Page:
You can see the frame welds if you go looking for them but they're not exactly conspicuous, and the same is true of the black-on-black logos and graphics that are subtle verging on incognito, in the daylight at least. At night, though, some sections zing out in car headlights, which is a neat little trick.
All-rounder is a term that gets bandied around a lot, and although no bike can offer you the best of all worlds, some are more versatile than others. The way I read it, the Bend CT5 doesn't have any pretensions to grandeur, it's a bike that'll just crack on with whatever you throw at it, and this is its greatest strength.
With a no-nonsense frameset, wide-range gears, grippy tyres and the all-weather reliability of hydraulic disc brakes, it makes a good case for itself as a year-round fast commuter. On top of that, those same attributes – perhaps swapping on some larger volume tyres – mean it's happy to head off on the gravel or other non-tarmacked roads and tracks for adventures at the weekend.
Versatile aluminium 1X bike that's well-capable of handling both the daily commute and rough rides into the back of beyond
If you're thinking of buying this product using a cashback deal why not use the road.cc Top Cashback page and get some top cashback while helping to support your favourite independent cycling website
road.cc test report
Make and model: Polygon Bend RV
Size tested: 56cm
About the bike
State the frame and fork material and method of construction. List the components used to build up the bike.
Frame: URBAN SPORT ALX W/ FLATMOUNT, FENDER READY
Fork: URBAN SPORT ALX W/ E-THRU & FLATMOUNT, FENDER READY
Shift Lever: SRAM RIVAL 11-SPEED
Rear Derailleur: SRAM RIVAL 11-SPEED
Brakes: SRAM RIVAL HYDRAULIC
Brake Levers: SRAM RIVAL HYDRAULIC
Pedals: ALLOY BODY & CAGE
Chainset: SRAM RIVAL 11-SPEED 38T NARROW-WIDE
Bottom Bracket: SRAM GXP
Chain: KMC X-11 Cassette: SRAM PG 1130 11-SPEED 11-42T
Wheelset: ENTITY XL2 DISC 700C
Tyres: SCHWALBE G-ONE, 700x30C
Saddle: ENTITY FLUX W/ CRMO RAIL
Seatpost: ENTITY XPERT D:27.2MM OFFSET:15MM
Stem: ENTITY XPERT
Handlebar: ENTITY XPERT DROPBAR
Headset: FSA ORBIT C40 NO.42-ACB
Tell us what the bike is for, and who it's aimed at. What do the manufacturers say about it? How does that compare to your own feelings about the bike?
Polygon says: "From the daily commute to grinding out miles on the unbeaten path, Polygon Bend CT is the bike for you. Built with an ALX frame, internally routed shifting, hydraulic disc brakes, flex seat construction providing an outstanding comfort, and a unique decal system that reflects light while riding at night; Bend CT will take you an adventures for years to come."
I wouldn't say the comfort is outstanding but it's certainly good, largely thanks to 30mm tyres (that are easily swapped for something wider). The bike's biggest strength is its versatility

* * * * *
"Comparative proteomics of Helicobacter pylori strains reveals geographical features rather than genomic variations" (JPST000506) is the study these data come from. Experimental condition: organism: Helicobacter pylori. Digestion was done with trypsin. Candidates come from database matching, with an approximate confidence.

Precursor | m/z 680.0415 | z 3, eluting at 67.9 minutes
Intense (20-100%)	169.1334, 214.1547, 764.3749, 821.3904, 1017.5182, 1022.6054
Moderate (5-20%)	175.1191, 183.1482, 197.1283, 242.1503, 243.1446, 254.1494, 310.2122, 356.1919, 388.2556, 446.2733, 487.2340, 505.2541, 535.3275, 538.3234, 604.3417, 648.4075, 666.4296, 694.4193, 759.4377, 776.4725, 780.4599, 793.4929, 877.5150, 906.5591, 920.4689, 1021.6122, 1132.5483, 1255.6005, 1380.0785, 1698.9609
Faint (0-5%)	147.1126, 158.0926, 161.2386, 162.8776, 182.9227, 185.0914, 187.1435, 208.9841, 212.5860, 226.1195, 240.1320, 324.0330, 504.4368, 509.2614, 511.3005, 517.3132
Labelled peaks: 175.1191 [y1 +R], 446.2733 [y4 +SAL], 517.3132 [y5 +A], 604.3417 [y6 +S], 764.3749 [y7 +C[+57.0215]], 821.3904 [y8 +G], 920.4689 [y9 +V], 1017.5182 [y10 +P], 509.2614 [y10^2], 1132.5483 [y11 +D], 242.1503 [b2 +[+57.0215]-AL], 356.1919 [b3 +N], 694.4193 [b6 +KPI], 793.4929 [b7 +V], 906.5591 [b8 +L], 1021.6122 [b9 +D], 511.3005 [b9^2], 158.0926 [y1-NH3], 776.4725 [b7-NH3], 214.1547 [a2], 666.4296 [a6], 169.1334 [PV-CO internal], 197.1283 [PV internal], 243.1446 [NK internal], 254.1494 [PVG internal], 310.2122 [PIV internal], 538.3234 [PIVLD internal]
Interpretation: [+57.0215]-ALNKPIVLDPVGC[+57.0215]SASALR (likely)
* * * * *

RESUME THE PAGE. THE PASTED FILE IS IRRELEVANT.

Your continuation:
Frame and fork
Tell us about the build quality and finish of the frame and fork?
Both good. You can see the welds, but only if you look closely. It's a well put-together bike.
Tell us about the materials used in the frame and fork?
It's aluminium alloy (Polygon calls is ALX) with internally routed shifting.
Tell us about the geometry of the frame and fork?
It has a taller front end than a performance road bike of this size, giving a more relaxed ride position.
How was the bike in terms of height and reach? How did it compare to other bikes of the same stated size?
It's large for a 56cm bike with a 56.5cm top tube.
Riding the bike
Was the bike comfortable to ride? Tell us how you felt about the ride quality.
Yeah, pretty comfortable. I wouldn't say it's a plush ride but I never felt uncomfortable. There's loads of clearance for wider tyres.
Did the bike feel stiff in the right places? Did any part of the bike feel too stiff or too flexible?
Yeah, stiff enough. It's probably not the sort of bike you'll be banging out sprint repeats on.
How did the bike transfer power? Did it feel efficient?
Was there any toe-clip overlap with the front wheel? If so, was it a problem?
My toes just miss the front wheel here.
How would you describe the steering? Was it lively, neutral or unresponsive? Neutral.
Tell us some more about the handling. How did the bike feel overall? Did it do particular things well or badly?
The grippy tyres often get you out of trouble if you choose a bad line. It feels good, does as it's told, and just gets on with the job.
Which components had the most effect (good or bad) on the bike's comfort? would you recommend any changes?
I got on pretty well with the saddle – not oodles of cushioning, just enough. I'd definitely have preferred more backward sweep on the handlebar drops.
That's not what this bike is about, really.
The super-low gearing means you'll get up pretty much anything short of a rock face!
It's Sram 1X. Some people will get on with a single chainring system, others won't see the point.
The cassette is huge, but the single chainring is small and there's no front derailleur.
Tell us some more about the drivetrain. Anything you particularly did or didn't like? Any components which didn't work well together?
You might feel that a 38 x 11 largest combo leaves you undergeared on the road.
Wheels and tyres
Tell us some more about the tyres. Did they work well in the conditions you encountered? Would you change the tyres? If so, what for?
These tyres are great. Strongly recommend them!
Did you enjoy riding the bike? Yes
Would you consider buying the bike? I'd certainly consider it.
Would you recommend the bike to a friend? I'd advise them to take a good look.
Use this box to explain your score
There aren't all that many SRAM Rival 1 equipped bikes out there and a lot of those that do exist are cyclo-cross bikes. The price is good and so's the performance so I think this is a solid 7 overall.
About the tester
I usually ride: My best bike is:
I've been riding for: Over 20 years I ride: Most days I would class myself as: Expert
I regularly do the following types of riding: commuting, club rides, sportives, general fitness riding
Mat has been in cycling media since 1996, on titles including BikeRadar, Total Bike, Total Mountain Bike, What Mountain Bike and Mountain Biking UK, and he has been editor of 220 Triathlon and Cycling Plus. Mat has been road.cc technical editor for over a decade, testing bikes, fettling the latest kit, and trying out the most up-to-the-minute clothing. We send him off around the world to get all the news from launches and shows too. He has won his category in Ironman UK 70.3 and finished on the podium in both marathons he has run. Mat is a Cambridge graduate who did a post-grad in magazine journalism, and he is a winner of the Cycling Media Award for Specialist Online Writer. Now over 50, he's riding road and gravel bikes most days for fun and fitness rather than training for competitions.